THE PESO strengthened versus the dollar on Tuesday as the central bank cut banks’ reserve ratio anew and on the US Federal Reserve’s aggressive initiatives to lessen the economic impact of coronavirus disease 2019 (COVID-19).
The local unit closed at P50.90 versus the greenback on Tuesday, surging 43 centavos from its P51.33-a-dollar finish on Monday.
The peso opened the session only slightly better at P51.20 per dollar. Its weakest showing was at P51.21, while its intraday best was its close of P50.90 against the greenback.
Dollars traded went up to $563.9 million yesterday from $422.7 million on Monday.
A trader attributed the weaker dollar to further stimulus from the US central bank.
“The peso appreciated due to the broad softening of the greenback after the US Federal Reserve announced more drastic monetary policy easing measures overnight,” the trader said in an e-mail.
The Fed on Monday announced extraordinary array of programs to backstop an economy reeling from sweeping restrictions on commerce that scientists say are needed to slow the coronavirus pandemic and ultimately keep more people safe, Reuters reported.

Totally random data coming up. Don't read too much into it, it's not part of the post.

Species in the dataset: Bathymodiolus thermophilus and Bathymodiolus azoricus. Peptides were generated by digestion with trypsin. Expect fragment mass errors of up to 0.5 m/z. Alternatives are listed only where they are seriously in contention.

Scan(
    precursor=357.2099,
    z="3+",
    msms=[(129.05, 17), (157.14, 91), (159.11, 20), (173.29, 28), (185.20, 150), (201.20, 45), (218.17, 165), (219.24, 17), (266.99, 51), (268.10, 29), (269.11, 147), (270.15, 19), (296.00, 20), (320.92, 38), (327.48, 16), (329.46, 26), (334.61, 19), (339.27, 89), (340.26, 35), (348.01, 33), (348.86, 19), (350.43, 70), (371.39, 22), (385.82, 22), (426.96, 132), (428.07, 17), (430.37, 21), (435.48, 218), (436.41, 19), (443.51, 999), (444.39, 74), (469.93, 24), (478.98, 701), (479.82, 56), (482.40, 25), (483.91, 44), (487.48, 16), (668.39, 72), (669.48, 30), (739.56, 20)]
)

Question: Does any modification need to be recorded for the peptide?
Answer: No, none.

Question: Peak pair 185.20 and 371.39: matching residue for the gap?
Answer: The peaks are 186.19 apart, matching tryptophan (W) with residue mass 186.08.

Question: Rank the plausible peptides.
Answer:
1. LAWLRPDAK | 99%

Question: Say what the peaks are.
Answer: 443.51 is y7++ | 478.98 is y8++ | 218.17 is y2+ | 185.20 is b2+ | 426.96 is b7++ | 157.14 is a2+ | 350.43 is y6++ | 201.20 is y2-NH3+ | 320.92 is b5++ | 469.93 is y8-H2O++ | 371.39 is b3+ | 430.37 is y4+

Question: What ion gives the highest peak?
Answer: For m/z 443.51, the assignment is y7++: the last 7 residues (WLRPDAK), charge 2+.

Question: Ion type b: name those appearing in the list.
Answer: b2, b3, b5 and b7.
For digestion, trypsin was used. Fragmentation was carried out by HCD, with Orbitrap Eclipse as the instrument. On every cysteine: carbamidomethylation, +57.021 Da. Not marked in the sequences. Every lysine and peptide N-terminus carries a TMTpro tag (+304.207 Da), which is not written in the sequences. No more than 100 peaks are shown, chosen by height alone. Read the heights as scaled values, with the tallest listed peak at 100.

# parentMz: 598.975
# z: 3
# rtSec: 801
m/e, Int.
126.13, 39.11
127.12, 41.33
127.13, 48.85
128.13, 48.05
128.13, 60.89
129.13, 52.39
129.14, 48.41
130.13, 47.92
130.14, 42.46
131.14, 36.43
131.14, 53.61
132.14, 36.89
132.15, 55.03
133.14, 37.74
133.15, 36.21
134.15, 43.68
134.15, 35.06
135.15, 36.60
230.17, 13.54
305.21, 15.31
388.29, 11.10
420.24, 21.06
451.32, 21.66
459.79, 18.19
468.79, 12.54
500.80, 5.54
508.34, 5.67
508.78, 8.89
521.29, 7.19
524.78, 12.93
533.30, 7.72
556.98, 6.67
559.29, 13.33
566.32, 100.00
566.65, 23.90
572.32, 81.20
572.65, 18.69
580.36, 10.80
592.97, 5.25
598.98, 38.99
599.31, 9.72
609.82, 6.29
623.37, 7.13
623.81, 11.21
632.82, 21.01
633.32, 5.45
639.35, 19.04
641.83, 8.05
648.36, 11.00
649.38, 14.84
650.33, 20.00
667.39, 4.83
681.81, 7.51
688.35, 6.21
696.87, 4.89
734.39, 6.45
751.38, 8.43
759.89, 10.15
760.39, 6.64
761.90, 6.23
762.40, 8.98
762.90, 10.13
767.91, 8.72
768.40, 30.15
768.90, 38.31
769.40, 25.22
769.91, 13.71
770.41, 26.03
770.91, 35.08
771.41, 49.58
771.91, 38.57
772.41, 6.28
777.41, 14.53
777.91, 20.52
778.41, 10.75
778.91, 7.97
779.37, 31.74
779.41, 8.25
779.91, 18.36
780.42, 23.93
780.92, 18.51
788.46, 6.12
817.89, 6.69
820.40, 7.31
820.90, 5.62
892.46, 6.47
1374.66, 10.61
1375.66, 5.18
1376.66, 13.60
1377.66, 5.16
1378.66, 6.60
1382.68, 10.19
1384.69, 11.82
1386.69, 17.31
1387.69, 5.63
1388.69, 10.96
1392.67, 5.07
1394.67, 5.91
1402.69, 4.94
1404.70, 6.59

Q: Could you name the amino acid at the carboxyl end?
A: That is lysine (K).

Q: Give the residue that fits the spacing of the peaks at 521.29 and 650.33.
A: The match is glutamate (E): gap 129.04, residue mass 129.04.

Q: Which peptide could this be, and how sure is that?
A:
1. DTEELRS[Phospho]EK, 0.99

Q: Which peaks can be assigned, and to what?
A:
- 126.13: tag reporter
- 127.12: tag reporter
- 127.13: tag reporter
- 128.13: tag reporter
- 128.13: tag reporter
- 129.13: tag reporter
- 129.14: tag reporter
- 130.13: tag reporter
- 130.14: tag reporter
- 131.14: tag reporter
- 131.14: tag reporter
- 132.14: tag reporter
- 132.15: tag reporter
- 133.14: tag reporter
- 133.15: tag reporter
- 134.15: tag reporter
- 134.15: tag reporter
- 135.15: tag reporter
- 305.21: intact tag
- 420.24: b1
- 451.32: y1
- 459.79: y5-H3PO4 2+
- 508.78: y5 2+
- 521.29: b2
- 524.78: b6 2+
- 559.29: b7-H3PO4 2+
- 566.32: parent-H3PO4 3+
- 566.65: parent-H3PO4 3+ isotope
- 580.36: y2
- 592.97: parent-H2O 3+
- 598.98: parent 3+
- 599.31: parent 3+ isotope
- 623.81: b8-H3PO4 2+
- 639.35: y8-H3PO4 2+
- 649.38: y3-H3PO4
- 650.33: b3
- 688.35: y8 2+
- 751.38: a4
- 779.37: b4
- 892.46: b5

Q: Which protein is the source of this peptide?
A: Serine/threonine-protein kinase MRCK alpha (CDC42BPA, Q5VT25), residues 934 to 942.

For the first time, the Fed will back purchases of corporate bonds, backstop direct loans to companies and “soon” will roll out a program to get credit to small and medium-sized business. It also said it will expand its asset purchases by as much as needed to stabilize financial markets.
The series of actions marks a massive intervention by the US central bank beyond the financial markets, where it has so far concentrated its firepower, into the real US economy.
Aside from the Fed’s move, the Bangko Sentral ng Pilipinas’ (BSP) announcement of a 200-basis-points (bps) reduction in universal and commercial banks’ reserve requirement ratio (RRR) also boosted the peso, according to Rizal Commercial Banking Corp. Chief Economist Michael L. Ricafort.
“The latest cut could also help support and shore up confidence on both the local economy and financial markets, including the peso,” Mr. Ricafort said in a text message.
The move will bring the RRR of big banks to 12% effective March 30, according to BSP Governor Benjamin E. Diokno. He said potential cuts to the reserve requirements for other banks and non-bank financial institutions will also be explored.
The reserve ratios of thrift and rural banks are at four percent and three percent, respectively. The RRR of non-banks with quasi-banking functions is at 14%.
“The RR cut is intended to calm the markets and to encourage banks to continue lending to both retail and corporate sectors. This will ensure sufficient domestic liquidity in support of economic activity amidst this global pandemic due to the coronavirus disease,” the central bank said.
For today, the trader expects the peso to move around the P50.85 to P51.05 levels, while Mr. Ricafort gave a forecast range of P50.75 to P51. — L.W.T. Noble with Reuters